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Vol. 15. Issue 6.
Pages e125-e127 (November - December 2019)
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Vol. 15. Issue 6.
Pages e125-e127 (November - December 2019)
Case Report
DOI: 10.1016/j.reumae.2017.08.012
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Gonococcal arthritis and C2 deficiency
Artritis gonocócica y déficit de C2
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Diego Benavent Núñeza,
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d_benavent@hotmail.com

Corresponding author.
, Carolina Tornero Marína, Gema Bonilla Hernána, Adela García Pereab, Alejandro Balsa Criadoa, Alicia Rico Nietob
a Servicio de Reumatología, Hospital Universitario La Paz, Madrid, Spain
b Servicio de Microbiología, Hospital Universitario La Paz, Madrid, Spain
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Abstract

Disseminated gonococcal infection is a rare presentation of the sexually transmitted pathogen, Neisseria gonorrhoeae. Here, we report the case of a 64-year-old woman with disseminated gonococcal infection, which started with symptoms of oligoarthritis and malaise. Neisseria gonorrhoeae was identified in the carpal synovial fluid. The follow-up study revealed an absence of total hemolytic complement and complement C2 was not detected. Being relatively common, C2 deficiency has been associated with disseminated gonococcal infection in a few cases. We present a new case and discuss those previously published.

Keywords:
Disseminated gonococcal infection
Gonococcus
Complement
Sternoclavicular arthritis
Resumen

La enfermedad gonocócica diseminada es una manifestación infrecuente de la afectación por Neisseria gonorrhoeae, que presenta una clínica variada y no bien definida, siendo la afectación articular un hallazgo característico. Presentamos el caso de una mujer de 64 años con enfermedad gonocócica diseminada de inicio agudo, que comenzó con deterioro generalizado y oligoartritis. Se realizó artrocentesis de carpo, obteniéndose un líquido sinovial de aspecto purulento, cuyo estudio microbiológico identificó Neisseira gonorrhoeae. En el estudio se objetivó un complemento hemolítico total (CH50) de cero, no detectándose la fracción C2 del complemento. Son muy pocos los casos descritos en la literatura de enfermedad gonocócica diseminada asociada a déficit de C2. Presentamos un nuevo caso y revisamos los previamente publicados.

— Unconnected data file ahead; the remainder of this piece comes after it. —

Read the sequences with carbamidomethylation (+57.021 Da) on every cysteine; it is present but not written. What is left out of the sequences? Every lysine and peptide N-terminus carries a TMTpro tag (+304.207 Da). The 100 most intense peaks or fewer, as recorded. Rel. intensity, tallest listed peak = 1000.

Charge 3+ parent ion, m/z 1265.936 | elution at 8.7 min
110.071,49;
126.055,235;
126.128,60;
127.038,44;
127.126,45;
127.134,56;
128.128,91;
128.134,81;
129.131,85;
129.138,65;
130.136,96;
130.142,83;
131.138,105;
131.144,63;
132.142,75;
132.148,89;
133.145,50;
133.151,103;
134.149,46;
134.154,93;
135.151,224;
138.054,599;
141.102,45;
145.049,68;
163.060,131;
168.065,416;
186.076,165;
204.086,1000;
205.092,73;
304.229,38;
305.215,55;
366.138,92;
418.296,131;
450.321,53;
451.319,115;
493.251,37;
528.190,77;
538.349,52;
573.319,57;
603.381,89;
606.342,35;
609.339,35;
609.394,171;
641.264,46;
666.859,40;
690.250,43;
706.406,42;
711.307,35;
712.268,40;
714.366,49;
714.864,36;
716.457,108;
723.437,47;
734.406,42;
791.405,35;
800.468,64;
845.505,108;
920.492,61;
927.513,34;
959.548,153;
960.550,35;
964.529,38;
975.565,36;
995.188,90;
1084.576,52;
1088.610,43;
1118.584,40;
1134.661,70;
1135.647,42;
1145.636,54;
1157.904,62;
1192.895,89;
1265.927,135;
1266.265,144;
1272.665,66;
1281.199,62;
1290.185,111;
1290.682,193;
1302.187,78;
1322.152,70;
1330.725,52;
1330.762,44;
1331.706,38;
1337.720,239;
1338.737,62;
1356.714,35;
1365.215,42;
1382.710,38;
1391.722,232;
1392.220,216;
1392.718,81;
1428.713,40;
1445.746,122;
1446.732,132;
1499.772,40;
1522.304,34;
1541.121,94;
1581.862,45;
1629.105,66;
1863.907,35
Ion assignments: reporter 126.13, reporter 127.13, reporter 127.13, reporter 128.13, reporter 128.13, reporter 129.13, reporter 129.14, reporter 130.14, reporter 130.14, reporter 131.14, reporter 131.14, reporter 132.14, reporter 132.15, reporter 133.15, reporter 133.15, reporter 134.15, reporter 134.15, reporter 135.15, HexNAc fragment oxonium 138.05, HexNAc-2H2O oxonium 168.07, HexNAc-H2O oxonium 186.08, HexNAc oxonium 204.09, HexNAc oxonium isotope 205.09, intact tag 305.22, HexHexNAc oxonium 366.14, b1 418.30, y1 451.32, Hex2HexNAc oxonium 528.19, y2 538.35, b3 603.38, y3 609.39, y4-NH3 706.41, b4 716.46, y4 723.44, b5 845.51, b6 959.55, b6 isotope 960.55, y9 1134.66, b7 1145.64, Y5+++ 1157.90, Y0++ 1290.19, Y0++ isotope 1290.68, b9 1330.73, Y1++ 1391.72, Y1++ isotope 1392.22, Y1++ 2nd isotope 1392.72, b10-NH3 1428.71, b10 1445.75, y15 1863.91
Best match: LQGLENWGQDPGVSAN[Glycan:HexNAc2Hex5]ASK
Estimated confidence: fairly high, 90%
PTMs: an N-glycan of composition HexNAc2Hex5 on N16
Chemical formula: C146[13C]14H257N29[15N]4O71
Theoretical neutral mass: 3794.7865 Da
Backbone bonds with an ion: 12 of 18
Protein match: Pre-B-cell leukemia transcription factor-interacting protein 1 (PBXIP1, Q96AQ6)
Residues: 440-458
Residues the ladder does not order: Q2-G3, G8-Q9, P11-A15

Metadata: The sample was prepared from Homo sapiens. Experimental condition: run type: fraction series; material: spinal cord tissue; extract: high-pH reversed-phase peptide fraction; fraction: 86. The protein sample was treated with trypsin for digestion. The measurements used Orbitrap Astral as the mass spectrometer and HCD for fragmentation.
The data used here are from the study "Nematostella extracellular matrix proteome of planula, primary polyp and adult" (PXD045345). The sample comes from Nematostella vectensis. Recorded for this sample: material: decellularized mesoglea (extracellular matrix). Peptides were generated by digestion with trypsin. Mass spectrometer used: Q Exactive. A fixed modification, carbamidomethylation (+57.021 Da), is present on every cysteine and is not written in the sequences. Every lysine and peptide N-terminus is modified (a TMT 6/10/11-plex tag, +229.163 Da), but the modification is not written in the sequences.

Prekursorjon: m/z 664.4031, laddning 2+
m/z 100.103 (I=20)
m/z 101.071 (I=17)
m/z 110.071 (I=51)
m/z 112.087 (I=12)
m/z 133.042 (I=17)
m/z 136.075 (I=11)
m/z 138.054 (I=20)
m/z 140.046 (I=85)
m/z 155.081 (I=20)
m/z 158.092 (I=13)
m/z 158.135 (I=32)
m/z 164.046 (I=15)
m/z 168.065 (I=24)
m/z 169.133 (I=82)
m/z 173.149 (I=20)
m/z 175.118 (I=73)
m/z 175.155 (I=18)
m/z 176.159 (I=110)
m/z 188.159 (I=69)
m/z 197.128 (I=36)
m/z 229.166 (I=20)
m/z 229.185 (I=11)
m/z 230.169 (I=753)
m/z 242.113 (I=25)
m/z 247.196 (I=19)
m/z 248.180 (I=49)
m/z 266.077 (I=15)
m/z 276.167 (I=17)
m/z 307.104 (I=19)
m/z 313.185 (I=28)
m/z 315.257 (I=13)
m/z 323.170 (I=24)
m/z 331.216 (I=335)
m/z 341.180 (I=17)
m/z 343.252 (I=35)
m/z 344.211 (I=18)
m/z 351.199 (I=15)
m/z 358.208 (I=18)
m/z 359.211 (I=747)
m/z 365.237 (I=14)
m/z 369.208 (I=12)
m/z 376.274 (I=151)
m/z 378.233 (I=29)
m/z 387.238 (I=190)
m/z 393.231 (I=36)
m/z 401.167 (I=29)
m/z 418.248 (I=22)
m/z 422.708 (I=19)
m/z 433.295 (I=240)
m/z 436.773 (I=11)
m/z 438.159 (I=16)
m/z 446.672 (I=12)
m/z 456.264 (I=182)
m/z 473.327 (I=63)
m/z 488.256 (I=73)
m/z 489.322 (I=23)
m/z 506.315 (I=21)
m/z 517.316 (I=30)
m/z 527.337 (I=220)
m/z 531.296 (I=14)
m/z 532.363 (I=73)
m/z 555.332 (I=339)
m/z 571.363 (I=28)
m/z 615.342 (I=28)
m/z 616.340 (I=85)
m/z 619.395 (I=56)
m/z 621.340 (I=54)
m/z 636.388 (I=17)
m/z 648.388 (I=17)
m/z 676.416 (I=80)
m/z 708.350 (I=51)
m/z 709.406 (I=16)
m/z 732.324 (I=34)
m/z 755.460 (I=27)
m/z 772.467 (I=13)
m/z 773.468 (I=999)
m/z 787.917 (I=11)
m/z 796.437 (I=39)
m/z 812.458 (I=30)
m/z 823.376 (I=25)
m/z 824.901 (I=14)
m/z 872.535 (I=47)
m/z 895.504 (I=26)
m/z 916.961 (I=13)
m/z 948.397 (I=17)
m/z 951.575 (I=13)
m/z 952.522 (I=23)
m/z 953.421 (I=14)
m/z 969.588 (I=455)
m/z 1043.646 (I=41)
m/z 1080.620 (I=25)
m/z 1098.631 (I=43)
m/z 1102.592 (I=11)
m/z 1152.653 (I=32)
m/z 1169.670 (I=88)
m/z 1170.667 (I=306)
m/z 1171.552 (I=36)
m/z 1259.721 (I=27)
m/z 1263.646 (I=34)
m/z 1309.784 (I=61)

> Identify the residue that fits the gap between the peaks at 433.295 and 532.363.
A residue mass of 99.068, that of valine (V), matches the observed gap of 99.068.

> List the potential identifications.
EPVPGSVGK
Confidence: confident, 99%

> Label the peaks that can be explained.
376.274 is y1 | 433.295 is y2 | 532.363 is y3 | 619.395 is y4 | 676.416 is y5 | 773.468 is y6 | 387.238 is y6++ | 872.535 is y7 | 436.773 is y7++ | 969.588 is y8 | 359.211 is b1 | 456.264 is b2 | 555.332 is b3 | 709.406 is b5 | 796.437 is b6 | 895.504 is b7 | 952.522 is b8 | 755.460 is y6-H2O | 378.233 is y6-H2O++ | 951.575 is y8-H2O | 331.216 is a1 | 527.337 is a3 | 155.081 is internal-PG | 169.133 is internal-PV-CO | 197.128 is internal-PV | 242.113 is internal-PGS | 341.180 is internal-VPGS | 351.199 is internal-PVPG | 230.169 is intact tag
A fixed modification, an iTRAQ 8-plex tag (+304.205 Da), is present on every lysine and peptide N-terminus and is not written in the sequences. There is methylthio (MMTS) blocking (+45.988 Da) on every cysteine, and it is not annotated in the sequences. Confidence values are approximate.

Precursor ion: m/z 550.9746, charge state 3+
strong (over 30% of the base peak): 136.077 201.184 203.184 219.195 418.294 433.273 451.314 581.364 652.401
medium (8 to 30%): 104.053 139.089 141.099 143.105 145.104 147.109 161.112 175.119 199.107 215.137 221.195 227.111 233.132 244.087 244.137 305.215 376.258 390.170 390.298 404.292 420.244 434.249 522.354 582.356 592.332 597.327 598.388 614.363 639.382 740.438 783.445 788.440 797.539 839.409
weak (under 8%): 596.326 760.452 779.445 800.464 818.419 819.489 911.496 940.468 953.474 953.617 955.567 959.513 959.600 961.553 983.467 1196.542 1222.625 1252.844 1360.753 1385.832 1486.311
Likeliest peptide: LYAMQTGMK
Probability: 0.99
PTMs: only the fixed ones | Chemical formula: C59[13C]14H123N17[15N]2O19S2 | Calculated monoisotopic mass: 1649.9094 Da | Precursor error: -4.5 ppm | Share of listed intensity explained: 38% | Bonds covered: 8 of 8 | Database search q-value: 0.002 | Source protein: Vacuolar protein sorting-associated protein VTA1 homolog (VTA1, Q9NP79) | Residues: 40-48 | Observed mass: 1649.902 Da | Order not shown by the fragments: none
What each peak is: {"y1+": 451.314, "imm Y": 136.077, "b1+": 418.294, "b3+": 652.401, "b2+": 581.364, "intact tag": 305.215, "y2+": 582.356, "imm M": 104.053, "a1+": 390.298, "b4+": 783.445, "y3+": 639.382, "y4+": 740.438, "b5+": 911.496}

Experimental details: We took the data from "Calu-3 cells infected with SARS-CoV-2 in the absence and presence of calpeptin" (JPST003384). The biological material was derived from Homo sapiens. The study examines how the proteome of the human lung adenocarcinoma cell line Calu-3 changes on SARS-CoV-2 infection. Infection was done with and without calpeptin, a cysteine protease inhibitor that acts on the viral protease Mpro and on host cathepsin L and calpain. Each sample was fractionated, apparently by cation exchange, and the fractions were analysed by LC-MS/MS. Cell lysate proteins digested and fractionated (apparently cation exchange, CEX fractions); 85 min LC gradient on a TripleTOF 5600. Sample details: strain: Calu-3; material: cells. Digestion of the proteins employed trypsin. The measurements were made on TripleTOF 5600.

Palabras clave:
Enfermedad gonocócica diseminada
Gonococo
Complemento
Artritis esternoclavicular
Full Text
Introduction

Disseminated gonococcal disease (DGD) is an infection caused by Neisseria gonorrhoeae (N. gonorrhoeae) that is transmitted by sexual contact and principally produces joint manifestations. It can appear as the typical triad of polyarthralgia, rash and tenosynovitis or as purulent arthritis without other lesions. Both presentations can overlap or progress from one to the other.

Clinical observation

A 64-year-old female, with no known drug allergies. A medical history of recurrent bronchitis in youth. Operated for a left Colles’ fracture. No regular medical treatment. She attended the emergency department due to a 4-day history of pain and oligoarticular inflammation associated with liquid stools and sensation of dysthermia, with no other associated symptoms. No skin lesions. Last sexual intercourse was one week earlier with usual partner. No recent travel. No domestic animals.

On physical examination, fair general condition, afebrile, blood pressure 130/76mmHg, heart rate 107 beats per minute. Important inflammatory signs (oedema, erythema, heat and functional limitation) of both carpi (Fig. 1), second metatarsophalangeal joint and left sternoclavicular joint were observed. No rash, adenopathies, oral and/or genital ulcers, or skin lesions. The rest of the examination was normal.

Fig. 1.

Arthritis of both carpi with tenosynovitis.

(0.09MB).

Laboratory tests revealed leukocytosis (20,900/μL) with neutrophilia, elevation of inflammatory parameters (erythrocyte sedimentation rate 115mm/h and C reactive protein 200mg/L) and renal failure (creatinine 2.27mg/dL). High-resolution ultrasound of the swollen joints and magnetic resonance imaging of the left carpus confirmed the presence of polyarthritis, tendosynovitis and paratendonitis. Arthrocentesis of carpus was performed, obtaining a very small amount of purulent synovial fluid that was sent for culture. Blood cultures, stool culture, urine culture and polymerase chain reaction were performed for C. trachomatis, N. gonorrhoeae and T. vaginalis in urine, serologies (HIV, syphilis, hepatitis A, B and C, cytomegalovirus, Epstein Barr virus, herpes virus), cervical and vaginal sampling for culture and detection of T. vaginalis, Mycoplasma/Ureaplasma, N. gonorrhoeae. Given the clinical findings and the appearance of the joint fluid, empirical treatment was started with cloxacillin and intravenous ceftriaxone.